Starved for satisfaction, Tina explores the pleasures of the body with many partners (including, as seen above, a young gigolo whose bedroom wall bears an iconic Rocky III poster). She lies with both men and women, parties hard to distract herself from her husband's bedroom aloofness, but cannot cope when she learns of his secret homosexuality (her immediate response is to shout: "You're not human!") and outs him to the public. Tina's tears roll alongside the credits. Although Yang has not yet received the same recent museological validation and celebration as Kuei, his subtextually rich cinema is ripe for rediscovery.
Lastly, Ho Meng Hua: the jack-of-all-trades who worked for the studio from 1958 until 1980 and who paved the way for Kuei and Yang to explore horror and erotica under the Shaw aegis without much fear of restraint. It is true that Ho never made movies for Shaw in the 80s, but - precisely because they proved commercially viable - the films he directed for the studio in the late 70s, including Black Magic (1975), Black Magic II (1976), and Oily Maniac (1976), ushered in Shaw to its era of hopeless, beautiful experimentation. This is the man to thank. Perhaps it is no accident that black magic and diabolical sorcery run through each filmmaker's diverse filmography as a common theme.
Nonetheless, Ho was versatile - he took on more or less any project, genre, or subject that the studio tossed his way. Ho was the pioneer, the man who went there first, although possibly to his detriment. He thought of himself bitterly, and is still thought of today, as a commercial director rather than an auteur, but I think his wide appeal is his strength. He did not overspecialize, he worked on-time, on-budget, respected the stressful bottom-line attitude for which the Shaws were infamous, but - most of all - he did his job well. The proof is in the lasting and penetrative effect of his sensitive, yet silly films. His films aren't psychedelic head trips as with Kuei or artistic narratives rich with subtext similar to Yang, but instead reflect someone having fun and not taking the work - or themselves - too seriously. To his credit, and with no small assist from Quentin Tarantino, Ho's King Kong rip-off entitled The Mighty Peking Man (1977) saw a stateside theatrical release by way of the short-lived Rolling Thunder Pictures distribution label and is the only film among the nearly 200 feature films between these three "Shawteurs" to be reviewed (favorably!) by the late Roger Ebert. Ebert rated it three out of four stars, citing its "general goofiness and a certain level of insane genius." Ebert's praise is its own unquestionable vindication.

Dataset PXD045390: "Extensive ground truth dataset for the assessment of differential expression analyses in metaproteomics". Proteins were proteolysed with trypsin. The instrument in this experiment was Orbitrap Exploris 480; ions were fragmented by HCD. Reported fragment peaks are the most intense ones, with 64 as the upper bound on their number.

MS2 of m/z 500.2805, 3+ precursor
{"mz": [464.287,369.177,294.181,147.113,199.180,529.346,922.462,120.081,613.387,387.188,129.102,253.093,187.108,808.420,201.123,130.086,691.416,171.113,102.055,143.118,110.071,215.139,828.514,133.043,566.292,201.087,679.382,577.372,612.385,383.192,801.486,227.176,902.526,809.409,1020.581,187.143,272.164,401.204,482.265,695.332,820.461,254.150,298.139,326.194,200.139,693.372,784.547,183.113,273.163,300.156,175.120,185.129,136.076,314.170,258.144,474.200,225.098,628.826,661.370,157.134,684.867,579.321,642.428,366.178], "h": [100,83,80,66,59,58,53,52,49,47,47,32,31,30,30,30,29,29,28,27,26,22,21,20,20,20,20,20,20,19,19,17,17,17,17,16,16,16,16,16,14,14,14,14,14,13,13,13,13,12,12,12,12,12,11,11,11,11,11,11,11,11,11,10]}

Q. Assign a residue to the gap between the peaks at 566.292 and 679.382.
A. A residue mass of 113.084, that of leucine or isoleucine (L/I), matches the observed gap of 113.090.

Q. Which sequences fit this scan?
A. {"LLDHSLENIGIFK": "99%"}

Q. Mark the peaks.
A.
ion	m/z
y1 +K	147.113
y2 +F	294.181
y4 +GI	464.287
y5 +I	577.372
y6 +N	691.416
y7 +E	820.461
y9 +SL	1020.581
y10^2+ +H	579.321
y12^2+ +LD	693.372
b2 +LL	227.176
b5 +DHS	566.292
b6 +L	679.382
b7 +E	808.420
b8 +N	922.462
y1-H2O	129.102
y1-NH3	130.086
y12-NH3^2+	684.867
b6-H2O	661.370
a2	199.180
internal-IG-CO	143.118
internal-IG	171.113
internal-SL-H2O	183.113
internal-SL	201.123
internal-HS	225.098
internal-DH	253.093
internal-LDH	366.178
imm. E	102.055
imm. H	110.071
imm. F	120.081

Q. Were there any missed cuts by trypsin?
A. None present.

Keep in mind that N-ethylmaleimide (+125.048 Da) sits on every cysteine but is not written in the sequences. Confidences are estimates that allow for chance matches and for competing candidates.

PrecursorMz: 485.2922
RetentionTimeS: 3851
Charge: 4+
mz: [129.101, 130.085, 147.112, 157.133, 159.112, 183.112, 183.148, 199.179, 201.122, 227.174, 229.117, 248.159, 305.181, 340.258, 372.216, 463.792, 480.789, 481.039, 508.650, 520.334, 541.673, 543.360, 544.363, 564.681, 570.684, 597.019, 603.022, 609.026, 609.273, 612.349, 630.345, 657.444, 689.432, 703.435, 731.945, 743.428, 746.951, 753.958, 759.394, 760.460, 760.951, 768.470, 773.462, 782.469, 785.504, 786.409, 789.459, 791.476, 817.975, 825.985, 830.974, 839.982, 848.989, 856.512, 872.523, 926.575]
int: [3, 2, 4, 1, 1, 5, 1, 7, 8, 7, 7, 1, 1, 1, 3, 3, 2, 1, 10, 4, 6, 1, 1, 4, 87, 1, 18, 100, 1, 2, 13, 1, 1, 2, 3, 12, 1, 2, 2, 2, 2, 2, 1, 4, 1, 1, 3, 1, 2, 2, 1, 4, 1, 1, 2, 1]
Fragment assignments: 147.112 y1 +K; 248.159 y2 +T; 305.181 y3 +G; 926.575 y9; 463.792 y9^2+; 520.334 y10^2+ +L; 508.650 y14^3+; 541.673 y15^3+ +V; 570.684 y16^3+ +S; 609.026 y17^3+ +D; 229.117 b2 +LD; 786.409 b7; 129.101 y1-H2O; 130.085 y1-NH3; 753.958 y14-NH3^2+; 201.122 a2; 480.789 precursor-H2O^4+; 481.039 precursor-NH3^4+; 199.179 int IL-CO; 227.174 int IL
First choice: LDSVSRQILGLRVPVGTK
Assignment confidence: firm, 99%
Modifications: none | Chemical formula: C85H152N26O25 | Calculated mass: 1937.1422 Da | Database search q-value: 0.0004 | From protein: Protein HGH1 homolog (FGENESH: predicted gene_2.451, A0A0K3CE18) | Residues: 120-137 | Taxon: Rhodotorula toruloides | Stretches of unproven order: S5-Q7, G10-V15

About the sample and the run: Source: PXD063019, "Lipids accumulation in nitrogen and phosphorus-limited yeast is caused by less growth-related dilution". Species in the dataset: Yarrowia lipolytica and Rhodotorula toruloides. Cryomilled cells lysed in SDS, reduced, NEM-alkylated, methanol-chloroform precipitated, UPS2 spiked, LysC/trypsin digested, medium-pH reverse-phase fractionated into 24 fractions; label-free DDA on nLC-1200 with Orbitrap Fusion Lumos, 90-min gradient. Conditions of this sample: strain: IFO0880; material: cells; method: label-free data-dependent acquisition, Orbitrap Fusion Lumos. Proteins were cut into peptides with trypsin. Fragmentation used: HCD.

Kuei, Yang, and Ho were by no means the only directors employed by Shaw and creating outstanding work in the 80s (Hua Shan's Bloody Parrot from 1981 is definitely worth a look), but these three mad geniuses were doing it consistently and with abandon: although their lives did not necessarily depend on it, their livelihoods did. Each approached the era differently, from their own perspective, but each produced bold, daring, artful, imaginative, and fun work that only could have been created in that specific time and place at the behest of a studio clamoring to keep its foothold in an ever-changing marketplace. In the 1980s, Shaw Brothers was trying new things, conveniently forgetting any and all past genre scruples, and - within budgetary, calendar, and delivery constraints - allowing its directors a kind of uncommon authorship and creative control. You just had to be mad or genius enough to embrace the opportunity.
- Samuel B. Prime
Founder, LA Ciné Salon